I was not so lucky and had to weld a plate on. Whilst this in and of itself is not such a big job, it is important to find the right person to do the job.

Someone who can competently weld and fabricate aluminium as well as having an understanding of electric motor placement is key.

Motor placement is critical because the electric’s prop should be as close to the centre of the boat as possible.

However, in saying that, consideration will need to be made as to where the shaft will lie when in the stowed position.

Issues of anchor well placement, grab rail placement and casting deck space will all need to be taken into consideration.

When considering the appropriate installation position for my boat, I decided to sit the Minn Kota a little back from the dead centre to accommodate a better ‘stow’ position. Otherwise I would have lost significant deck space or would have needed to cut grab rails off, grab rails that have nav lights built into them. Expert advice, try and avoid making extra work!!

All that being said, a good welder will work miracles and my guy did a great job.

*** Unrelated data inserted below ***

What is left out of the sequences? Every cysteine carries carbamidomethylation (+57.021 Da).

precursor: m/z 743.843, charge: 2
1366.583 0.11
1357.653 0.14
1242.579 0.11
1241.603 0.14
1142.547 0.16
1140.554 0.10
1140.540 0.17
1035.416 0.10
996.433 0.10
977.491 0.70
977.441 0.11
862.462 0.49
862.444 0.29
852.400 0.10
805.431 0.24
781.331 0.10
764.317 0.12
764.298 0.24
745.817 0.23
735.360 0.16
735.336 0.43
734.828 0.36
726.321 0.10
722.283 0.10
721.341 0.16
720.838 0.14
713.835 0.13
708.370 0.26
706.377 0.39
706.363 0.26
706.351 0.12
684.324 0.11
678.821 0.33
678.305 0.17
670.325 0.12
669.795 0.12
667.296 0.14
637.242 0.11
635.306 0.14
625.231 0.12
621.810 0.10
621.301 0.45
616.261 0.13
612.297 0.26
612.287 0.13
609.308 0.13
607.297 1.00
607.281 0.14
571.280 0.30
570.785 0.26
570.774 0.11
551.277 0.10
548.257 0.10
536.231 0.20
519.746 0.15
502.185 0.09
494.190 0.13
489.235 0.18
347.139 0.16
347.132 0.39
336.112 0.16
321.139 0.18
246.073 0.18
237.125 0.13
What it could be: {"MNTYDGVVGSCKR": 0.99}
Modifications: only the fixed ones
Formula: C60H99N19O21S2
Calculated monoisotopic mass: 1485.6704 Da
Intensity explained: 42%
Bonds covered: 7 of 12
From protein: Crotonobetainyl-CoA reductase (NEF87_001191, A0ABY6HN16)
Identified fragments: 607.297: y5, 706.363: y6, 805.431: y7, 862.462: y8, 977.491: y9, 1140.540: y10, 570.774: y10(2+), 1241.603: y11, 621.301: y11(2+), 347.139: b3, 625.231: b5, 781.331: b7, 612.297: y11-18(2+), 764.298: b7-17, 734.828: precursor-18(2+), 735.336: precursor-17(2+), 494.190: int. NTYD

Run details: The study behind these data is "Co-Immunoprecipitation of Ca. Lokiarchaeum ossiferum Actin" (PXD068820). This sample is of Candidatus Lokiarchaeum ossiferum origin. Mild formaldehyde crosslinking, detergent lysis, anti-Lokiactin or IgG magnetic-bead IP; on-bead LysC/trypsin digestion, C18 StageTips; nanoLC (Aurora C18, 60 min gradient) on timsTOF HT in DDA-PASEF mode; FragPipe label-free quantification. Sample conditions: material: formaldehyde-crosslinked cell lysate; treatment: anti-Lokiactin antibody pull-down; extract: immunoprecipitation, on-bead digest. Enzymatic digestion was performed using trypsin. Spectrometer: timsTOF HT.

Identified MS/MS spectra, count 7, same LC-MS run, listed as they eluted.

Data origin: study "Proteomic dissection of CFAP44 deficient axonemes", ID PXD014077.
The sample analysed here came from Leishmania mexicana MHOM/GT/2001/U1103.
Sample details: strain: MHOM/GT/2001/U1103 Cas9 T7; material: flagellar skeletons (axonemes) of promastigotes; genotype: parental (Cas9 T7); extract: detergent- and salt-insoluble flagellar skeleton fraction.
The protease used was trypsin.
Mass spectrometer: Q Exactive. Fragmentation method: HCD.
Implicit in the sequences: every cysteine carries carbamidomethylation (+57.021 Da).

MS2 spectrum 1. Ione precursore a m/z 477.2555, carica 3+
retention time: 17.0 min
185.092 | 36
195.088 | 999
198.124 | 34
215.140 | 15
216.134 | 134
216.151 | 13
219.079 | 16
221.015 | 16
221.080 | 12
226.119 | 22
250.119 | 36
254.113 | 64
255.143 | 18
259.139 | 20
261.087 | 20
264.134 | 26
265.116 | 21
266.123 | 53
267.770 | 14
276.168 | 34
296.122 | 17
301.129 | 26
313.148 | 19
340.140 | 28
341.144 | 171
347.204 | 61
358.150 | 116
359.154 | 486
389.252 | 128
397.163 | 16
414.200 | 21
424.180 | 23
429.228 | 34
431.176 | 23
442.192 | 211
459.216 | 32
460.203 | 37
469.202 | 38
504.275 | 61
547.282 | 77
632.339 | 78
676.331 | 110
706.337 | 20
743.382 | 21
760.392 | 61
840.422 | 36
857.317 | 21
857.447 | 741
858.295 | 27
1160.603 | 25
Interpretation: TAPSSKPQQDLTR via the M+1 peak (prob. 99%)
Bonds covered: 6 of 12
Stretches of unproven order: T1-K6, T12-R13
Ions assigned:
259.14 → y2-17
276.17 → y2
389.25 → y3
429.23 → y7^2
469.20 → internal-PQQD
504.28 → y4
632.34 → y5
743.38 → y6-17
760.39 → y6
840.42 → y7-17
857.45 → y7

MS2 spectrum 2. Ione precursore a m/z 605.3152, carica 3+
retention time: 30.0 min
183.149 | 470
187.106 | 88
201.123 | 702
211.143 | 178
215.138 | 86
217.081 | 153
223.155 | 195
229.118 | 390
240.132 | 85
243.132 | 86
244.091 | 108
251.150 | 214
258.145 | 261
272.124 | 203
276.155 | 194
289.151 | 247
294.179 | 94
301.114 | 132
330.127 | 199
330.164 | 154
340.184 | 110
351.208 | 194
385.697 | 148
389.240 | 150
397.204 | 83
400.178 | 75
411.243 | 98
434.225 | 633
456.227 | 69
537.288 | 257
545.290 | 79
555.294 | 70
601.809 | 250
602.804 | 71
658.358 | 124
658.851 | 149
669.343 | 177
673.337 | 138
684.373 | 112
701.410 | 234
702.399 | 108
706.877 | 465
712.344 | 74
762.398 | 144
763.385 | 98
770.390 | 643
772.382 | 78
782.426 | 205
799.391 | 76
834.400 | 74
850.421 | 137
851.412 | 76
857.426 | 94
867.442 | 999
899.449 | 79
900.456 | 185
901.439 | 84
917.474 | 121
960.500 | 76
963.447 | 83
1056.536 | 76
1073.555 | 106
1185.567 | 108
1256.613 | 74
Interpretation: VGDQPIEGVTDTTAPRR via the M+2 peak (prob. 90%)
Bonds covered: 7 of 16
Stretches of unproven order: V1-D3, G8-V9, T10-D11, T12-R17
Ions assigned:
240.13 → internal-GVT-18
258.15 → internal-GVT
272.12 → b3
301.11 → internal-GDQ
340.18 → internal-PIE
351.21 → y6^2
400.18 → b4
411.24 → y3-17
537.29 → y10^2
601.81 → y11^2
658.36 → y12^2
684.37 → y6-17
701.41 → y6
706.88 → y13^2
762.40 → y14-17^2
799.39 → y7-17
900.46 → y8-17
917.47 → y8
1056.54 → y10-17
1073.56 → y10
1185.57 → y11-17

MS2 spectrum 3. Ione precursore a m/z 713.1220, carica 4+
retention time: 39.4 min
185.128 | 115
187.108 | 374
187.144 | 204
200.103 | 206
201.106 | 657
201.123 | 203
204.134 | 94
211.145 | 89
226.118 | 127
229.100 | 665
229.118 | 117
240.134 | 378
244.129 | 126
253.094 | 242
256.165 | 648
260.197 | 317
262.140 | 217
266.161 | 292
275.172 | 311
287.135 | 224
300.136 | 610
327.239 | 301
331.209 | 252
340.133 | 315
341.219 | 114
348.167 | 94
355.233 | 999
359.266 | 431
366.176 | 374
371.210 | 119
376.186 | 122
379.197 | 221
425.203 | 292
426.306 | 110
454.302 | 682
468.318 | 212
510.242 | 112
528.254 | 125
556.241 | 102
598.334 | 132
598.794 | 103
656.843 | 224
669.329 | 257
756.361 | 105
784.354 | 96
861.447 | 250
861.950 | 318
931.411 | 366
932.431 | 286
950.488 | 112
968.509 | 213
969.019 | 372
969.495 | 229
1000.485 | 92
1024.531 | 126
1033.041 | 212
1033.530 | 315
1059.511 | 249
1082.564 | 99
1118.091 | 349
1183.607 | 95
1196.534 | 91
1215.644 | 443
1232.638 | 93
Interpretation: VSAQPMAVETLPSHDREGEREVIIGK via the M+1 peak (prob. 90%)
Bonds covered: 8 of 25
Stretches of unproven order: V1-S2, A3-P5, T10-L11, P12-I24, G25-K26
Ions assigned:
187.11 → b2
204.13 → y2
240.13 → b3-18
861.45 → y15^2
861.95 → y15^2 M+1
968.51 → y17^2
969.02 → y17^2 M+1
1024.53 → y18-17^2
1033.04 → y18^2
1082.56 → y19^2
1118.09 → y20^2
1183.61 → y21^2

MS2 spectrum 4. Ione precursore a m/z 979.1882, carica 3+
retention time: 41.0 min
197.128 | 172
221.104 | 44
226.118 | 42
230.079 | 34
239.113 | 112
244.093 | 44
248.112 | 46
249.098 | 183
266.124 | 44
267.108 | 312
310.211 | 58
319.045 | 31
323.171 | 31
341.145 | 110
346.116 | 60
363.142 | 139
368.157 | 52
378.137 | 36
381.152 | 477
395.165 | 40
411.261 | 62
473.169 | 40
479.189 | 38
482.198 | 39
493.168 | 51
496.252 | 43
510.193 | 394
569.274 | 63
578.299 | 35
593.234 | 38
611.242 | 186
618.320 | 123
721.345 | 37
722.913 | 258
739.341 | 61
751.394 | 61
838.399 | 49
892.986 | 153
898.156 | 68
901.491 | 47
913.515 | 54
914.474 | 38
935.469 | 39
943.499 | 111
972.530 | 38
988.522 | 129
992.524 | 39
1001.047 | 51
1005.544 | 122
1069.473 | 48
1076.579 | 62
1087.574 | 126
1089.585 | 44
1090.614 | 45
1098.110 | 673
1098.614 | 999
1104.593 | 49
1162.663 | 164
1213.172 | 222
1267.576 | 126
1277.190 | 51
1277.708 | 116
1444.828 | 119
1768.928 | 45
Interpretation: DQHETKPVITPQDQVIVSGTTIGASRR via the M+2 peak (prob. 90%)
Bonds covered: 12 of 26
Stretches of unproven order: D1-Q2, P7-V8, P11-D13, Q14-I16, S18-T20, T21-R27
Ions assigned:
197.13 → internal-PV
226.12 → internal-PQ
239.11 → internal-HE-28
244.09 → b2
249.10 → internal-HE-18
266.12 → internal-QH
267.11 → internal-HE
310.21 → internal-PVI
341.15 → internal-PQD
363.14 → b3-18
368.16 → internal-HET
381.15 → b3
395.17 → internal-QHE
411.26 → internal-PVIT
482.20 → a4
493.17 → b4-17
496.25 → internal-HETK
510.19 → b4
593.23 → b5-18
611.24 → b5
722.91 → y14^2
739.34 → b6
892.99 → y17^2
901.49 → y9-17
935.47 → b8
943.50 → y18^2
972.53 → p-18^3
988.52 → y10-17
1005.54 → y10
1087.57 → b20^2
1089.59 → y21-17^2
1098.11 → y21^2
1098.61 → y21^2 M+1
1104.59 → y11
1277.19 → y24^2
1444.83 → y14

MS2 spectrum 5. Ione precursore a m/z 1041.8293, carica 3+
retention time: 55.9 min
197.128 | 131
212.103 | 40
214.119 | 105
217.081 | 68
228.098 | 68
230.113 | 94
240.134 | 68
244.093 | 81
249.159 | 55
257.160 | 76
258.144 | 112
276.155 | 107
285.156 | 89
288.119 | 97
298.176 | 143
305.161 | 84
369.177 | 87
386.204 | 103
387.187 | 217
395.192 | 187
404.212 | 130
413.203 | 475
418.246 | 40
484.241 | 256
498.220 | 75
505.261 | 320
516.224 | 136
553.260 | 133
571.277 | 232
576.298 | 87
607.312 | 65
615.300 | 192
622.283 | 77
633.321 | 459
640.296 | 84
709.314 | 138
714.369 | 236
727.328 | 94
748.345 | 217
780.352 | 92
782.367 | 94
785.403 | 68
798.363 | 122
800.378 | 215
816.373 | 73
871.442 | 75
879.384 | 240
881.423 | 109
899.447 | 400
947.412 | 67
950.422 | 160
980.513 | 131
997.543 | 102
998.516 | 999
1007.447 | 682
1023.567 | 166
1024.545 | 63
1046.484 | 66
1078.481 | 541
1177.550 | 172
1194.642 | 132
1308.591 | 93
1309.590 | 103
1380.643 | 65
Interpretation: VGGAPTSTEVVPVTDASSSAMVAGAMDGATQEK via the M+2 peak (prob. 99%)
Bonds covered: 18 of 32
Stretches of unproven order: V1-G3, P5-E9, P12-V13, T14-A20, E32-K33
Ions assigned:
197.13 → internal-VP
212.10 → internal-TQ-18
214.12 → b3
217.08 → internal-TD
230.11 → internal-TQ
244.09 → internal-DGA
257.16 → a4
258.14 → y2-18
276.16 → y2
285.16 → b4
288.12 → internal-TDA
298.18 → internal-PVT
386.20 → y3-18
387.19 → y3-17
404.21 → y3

I used Browns Mobile Welding and Fabrication because Chris the owner has extensive marine experience. You will find great variation in quotes ranging from $150 – $750. I would recommend going in the middle, no need to get ripped off but no need to end up with a disaster either.

Once your plate is on, all you have to do is fix the Minn Kota base to the plate via 6 bolts. I expected it to be a much more complicated process with multiple assemblies required but the unit is pretty much ready to roll! This aint no IKEA Situation. I wish I could provide more instruction but I can’t think of anything more to write!

Powering Up

If there was ever an interesting conversation starter at a fisherman’s dinner party, it would be the different approaches that can be taken to powering your electric. As this is an entry level installation article, I will go with what I think is the most straight forward and uncomplicated approach (the one I used).

So, I chose to run the Minn Kota straight off a deep cycle battery, not connected to any other systems on the boat.

Simply put, this means as soon as I get home, I have to whack a charger on it. There are certainly other options available that would see batteries charging whilst on the water etc, but this is a simple and cost effective method.